• SNITCHING: Criminal Informants and the Erosion of American Justice
  • U.S. Attorney General's Guidelines on the FBI's Use of Confidential Human Sources
  • Sarah Stillman, The Throwaways, The New Yorker (2012) (article on the use of juvenile informants)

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The law governing criminal informants is changing. New issues are being raised and litigated; states are promulgating new legislation and rules (see also LEGISLATION tab). This section describes some of these issues, with links to sample cases and filings where available. Disclaimer: SNITCHING.ORG does not guarantee the accuracy or currency of any of these materials or descriptions. They are partial and informational only, and SNITCHING.ORG does not provide legal advice.

Brady/Disclosure (pre- and post-trial)

Much informant litigation revolves around the government's disclosure or non-disclosure of information about the informant. Some states (e.g. Illinois, Massachusetts, Nebraska, Florida) have heightened disclosure requirements for informants. Others follow the standard constitutional requirements contained in Brady and Giglio which require the government to disclose all impeachment materials regarding informants including any promises or benefits they may have received.
See, e.g., Van de Kamp v. Goldstein, ACLU Amicus Brief (2008) (addressing government obligation to collect and disclose information about informants)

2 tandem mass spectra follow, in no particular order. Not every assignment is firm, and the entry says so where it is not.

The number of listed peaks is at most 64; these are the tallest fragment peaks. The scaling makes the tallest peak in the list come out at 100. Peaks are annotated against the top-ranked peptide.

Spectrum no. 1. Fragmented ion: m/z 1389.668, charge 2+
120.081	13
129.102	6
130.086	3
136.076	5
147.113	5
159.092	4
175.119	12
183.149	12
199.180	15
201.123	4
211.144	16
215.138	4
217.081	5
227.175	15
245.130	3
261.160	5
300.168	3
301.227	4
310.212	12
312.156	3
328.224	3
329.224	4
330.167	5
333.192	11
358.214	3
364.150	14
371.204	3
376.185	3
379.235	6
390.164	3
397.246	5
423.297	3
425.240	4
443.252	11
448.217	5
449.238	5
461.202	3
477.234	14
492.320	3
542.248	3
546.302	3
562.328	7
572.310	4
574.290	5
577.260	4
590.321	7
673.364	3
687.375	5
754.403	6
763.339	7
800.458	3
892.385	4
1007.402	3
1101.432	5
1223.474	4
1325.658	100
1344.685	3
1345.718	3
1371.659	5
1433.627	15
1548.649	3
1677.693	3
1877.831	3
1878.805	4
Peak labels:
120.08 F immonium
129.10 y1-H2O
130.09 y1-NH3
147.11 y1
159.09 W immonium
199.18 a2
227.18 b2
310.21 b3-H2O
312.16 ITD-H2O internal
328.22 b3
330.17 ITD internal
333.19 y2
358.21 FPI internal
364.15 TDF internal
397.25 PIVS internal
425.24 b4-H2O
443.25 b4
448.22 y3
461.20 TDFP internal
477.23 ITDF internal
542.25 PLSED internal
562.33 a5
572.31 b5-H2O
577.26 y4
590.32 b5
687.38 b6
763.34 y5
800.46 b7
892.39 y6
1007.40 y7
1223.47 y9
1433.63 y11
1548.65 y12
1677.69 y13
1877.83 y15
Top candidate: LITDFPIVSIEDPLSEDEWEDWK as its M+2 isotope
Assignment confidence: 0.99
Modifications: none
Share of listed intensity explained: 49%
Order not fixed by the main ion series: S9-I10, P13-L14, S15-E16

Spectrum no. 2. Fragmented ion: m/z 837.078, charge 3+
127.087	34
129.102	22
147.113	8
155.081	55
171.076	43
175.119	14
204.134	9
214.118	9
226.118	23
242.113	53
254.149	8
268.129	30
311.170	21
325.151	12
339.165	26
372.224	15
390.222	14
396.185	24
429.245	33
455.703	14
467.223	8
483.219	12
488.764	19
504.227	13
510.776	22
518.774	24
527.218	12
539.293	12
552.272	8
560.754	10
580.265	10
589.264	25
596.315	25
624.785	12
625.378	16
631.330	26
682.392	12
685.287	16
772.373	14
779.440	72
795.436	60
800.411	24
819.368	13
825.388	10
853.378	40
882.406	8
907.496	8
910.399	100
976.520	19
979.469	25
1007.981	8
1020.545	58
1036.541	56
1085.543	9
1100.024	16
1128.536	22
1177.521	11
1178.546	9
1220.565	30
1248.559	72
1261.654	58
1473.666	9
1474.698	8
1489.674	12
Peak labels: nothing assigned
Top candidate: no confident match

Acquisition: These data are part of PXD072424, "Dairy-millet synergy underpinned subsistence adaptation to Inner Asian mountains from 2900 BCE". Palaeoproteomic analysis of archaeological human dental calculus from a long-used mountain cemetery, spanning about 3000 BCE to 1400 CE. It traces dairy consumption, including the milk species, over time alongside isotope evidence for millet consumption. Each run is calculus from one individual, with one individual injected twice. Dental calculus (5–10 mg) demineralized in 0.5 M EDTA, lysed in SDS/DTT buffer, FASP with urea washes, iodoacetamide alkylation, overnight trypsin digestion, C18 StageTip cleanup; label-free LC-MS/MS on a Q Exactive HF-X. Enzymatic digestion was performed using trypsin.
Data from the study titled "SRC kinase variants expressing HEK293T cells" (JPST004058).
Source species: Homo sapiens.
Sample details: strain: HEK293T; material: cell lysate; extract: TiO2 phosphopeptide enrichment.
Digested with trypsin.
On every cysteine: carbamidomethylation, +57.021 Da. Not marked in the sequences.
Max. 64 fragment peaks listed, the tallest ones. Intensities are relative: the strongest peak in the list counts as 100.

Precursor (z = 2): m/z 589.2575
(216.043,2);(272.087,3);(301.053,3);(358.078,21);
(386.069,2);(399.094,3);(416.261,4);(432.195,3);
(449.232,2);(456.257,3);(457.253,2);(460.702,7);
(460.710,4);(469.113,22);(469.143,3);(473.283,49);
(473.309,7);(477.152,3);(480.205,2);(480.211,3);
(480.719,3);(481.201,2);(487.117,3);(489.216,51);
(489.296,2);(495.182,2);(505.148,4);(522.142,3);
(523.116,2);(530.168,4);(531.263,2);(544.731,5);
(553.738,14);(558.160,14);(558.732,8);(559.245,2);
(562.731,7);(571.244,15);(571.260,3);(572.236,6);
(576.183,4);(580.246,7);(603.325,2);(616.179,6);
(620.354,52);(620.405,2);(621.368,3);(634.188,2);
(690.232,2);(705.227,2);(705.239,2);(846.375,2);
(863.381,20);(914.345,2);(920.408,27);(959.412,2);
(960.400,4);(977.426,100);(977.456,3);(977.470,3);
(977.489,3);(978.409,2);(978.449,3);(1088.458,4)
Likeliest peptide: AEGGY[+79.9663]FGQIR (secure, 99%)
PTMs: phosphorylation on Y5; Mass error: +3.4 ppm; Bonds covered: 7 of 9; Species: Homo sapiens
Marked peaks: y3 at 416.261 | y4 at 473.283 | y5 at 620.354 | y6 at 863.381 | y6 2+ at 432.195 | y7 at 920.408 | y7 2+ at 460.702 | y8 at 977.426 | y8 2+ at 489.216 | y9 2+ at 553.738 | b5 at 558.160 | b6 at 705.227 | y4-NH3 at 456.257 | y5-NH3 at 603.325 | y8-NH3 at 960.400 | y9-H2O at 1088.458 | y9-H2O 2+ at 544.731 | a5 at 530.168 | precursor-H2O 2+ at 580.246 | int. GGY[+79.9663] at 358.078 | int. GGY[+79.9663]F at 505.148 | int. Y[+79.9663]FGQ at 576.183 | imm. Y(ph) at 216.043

Reliability Hearings

Reliability hearings are pre-trial hearings in which the court evaluates the reliability of an informant before permitting testimony before the jury. For example, Illinois requires courts to hold reliability hearings before jailhouse informants can testify in capital cases.
See, e.g., Ill. Comp. Stat., ch. 725, s. 5/115-21(d) (describing reliability hearing procedure and requirements); see also Sample Motion Seeking Informant Reliability Hearing (federal). 

Expert Trial Testimony

Jurors may not understand the lengths to which informants can and do go to fabricate information. Jurors may also be unaware of the widespread assumption that informants will eventually be rewarded for their testimony, even if no benefits have been expressly promised to them prior to trial. Accordingly, expert testimony may be helpful to educate the jury about the workings and expectations of informant culture, particularly for jailhouse informants.  See, e.g., State v. Leniart, Case No.  36358 (Conn. App. Ct. June 14, 2016). Some courts, however, have excluded such testimony.

Jailhouse Informant Procedures & Protections

In light of the danger that jailhouse informants will fabricate evidence, some attorneys have sought protective orders or other measures to prospectively protect their incarcerated clients.
See, e.g., Motion to Preclude Creation of Snitch Testimony, State v. Longoria (Kansas)

Due Process/Eighth Amendment Challenges to Informant-Based Convictions

At least one federal circuit has held that the use of a highly unreliable criminal informant can violate a defendant's due process rights. Others have argued that the use of an unreliable and/or compensated informant violates the 8th Amendment prohibition against cruel and unusual punishment.
See, e.g., Maxwell v. Roe, 628 F.3d 486 (9th Cir. 2010)

For more cases and examples, go to the INFORMANT LAW section of SNITCHING BLOG.